August 31, 2009 – IDEV Technologies Inc. announced last week the first patient was enrolled in the company's FDA-approved multicenter clinical trial of its self-expanding SUPERA stent for the treatment of biliary and peripheral artery disease (PAD) in the superficial femoral artery (SFA).
The clinical trial, called SUPERB (Comparison of the SUPERA PERipheral System to a Performance Goal Derived from Balloon Angioplasty Clinical Trials in the Superficial Femoral Artery), is a prospective, single-arm trial of 258 patients at up to 40 U.S. sites. It is led by national coprincipal investigators Kenneth Rosenfield, M.D., section head for vascular medicine and intervention at Massachusetts General Hospital, Boston, and Lawrence A. Garcia, M.D. chief, section interventional cardiology and associate director of vascular medicine at Boston’s Caritas St. Elizabeth Medical Center, where the first patient was treated.
The objective of the trial is to demonstrate the safety and effectiveness of the SUPERA stent in the treatment of obstructive arterial disease in the superficial femoral artery of the lower extremity. The SUPERA Interwoven Self-Expanding Nitinol Stent Transhepatic Biliary system received 510(k) clearance for palliative treatment of biliary strictures produced by malignant neoplasms and the SUPERA Interwoven Self-Expanding Nitinol Stent System received CE mark approval in Europe for biliary and peripheral vascular indications.
"The SUPERA stent has unique properties that may be demonstrated on patients at facilities throughout the U.S.," Dr. Rosenfield said. "We believe this could prove to offer a significant advance in treating PAD and helping physicians treat the most difficult of blockages in a very large underserved patient population."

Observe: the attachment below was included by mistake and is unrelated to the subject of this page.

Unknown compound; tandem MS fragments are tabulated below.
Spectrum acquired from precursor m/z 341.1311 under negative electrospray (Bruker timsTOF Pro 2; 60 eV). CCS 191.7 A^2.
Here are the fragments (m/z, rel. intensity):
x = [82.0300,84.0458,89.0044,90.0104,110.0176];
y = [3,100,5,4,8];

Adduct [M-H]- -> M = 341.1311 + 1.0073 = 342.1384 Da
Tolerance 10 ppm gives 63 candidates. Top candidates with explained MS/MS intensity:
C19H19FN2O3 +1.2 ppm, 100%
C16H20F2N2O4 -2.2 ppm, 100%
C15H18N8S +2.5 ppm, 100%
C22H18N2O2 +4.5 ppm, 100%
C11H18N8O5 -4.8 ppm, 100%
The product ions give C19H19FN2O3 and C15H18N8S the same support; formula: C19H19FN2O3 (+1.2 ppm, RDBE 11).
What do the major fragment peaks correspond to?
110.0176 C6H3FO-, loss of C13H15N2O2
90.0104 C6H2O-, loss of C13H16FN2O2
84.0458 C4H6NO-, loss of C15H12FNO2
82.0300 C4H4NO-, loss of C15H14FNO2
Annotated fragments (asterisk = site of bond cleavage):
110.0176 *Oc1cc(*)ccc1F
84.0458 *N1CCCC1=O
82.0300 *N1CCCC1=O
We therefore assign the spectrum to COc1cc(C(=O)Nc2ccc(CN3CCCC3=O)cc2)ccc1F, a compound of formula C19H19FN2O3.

"Ultimately, through this study, the SUPERA stent could become the new benchmark for stenting infra-inguinal femoral arterial obstructive disease," Dr. Garcia added.
Peter Soukas, M.D., director of vascular medicine and the vascular laboratories at St. Elizabeth's, enrolled and treated the trial's first patient.
"Our patient had a calcified SFA lesion that was treated thanks to the radial strength and flexibility afforded by the unique woven design of the SUPERA stent," Dr. Soukas said. "I am confident the stent will demonstrate the same resistance to strut fracture and primary patency that has been seen in Europe."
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